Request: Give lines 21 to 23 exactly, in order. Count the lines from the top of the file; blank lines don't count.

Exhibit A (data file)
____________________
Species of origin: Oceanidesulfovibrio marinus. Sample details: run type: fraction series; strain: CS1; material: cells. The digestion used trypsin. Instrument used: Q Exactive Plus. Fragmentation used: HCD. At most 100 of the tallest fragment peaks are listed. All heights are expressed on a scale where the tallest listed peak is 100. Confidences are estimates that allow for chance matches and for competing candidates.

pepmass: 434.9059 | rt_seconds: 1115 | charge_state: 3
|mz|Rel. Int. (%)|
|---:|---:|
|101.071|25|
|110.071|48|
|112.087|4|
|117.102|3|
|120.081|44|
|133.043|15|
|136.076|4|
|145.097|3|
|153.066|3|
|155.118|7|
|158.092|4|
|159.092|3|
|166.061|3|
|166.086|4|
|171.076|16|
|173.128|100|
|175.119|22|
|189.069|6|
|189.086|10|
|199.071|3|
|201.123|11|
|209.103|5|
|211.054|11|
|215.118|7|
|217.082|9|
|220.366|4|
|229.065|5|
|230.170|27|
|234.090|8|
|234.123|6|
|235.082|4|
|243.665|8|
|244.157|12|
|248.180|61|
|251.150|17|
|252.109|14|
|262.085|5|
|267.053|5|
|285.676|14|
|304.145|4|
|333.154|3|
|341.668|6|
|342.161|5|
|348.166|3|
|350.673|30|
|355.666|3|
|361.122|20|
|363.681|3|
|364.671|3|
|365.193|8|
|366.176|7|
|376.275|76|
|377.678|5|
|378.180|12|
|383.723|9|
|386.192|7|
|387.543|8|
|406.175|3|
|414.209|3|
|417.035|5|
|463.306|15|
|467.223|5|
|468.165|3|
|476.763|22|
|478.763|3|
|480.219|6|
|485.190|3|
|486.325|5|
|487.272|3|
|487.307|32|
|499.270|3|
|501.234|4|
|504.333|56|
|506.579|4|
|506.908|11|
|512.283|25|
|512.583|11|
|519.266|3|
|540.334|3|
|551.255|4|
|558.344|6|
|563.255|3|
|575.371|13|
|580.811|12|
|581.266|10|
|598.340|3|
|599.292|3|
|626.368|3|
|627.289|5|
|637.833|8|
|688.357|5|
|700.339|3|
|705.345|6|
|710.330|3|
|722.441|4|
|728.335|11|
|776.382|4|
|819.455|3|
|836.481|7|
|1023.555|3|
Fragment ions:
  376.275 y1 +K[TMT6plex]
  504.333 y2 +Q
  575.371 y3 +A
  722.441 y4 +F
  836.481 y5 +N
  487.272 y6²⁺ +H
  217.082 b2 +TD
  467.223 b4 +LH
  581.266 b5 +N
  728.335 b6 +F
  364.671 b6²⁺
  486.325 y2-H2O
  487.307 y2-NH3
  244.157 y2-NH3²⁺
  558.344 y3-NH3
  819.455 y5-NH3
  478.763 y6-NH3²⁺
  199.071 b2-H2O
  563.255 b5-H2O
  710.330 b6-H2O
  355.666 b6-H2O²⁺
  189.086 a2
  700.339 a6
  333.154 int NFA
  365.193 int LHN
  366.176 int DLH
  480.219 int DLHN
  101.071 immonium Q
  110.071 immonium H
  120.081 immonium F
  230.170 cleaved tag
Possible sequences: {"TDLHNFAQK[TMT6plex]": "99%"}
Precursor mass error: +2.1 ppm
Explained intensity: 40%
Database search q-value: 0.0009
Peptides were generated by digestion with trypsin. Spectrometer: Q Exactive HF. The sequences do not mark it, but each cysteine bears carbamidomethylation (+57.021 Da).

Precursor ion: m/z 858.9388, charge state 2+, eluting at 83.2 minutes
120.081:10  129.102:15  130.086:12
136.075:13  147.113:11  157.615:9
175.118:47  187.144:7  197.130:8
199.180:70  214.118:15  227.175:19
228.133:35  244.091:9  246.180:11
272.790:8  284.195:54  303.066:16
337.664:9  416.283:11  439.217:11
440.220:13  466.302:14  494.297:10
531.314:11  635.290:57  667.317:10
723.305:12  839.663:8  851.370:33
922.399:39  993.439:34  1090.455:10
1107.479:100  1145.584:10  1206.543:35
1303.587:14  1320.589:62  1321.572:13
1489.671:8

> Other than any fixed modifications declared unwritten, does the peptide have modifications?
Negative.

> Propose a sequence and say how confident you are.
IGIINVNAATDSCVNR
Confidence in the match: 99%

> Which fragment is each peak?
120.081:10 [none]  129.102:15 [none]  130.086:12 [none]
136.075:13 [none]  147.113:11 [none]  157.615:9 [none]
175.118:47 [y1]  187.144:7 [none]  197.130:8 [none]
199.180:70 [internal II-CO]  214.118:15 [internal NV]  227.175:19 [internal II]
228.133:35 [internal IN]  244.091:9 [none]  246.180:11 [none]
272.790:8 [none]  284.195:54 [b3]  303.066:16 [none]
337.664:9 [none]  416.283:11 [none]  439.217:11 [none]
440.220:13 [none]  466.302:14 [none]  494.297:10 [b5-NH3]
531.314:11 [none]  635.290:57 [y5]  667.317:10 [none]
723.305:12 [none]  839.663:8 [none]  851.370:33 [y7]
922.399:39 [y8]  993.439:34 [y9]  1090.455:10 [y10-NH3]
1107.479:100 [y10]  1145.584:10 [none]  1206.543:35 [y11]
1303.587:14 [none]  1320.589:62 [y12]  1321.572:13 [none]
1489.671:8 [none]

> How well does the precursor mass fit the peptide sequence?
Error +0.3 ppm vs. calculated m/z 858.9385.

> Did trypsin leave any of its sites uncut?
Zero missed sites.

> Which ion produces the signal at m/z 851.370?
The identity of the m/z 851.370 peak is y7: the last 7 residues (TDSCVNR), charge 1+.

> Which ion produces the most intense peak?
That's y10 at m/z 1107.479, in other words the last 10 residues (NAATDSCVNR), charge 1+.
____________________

|175.119|22|
|189.069|6|
|189.086|10|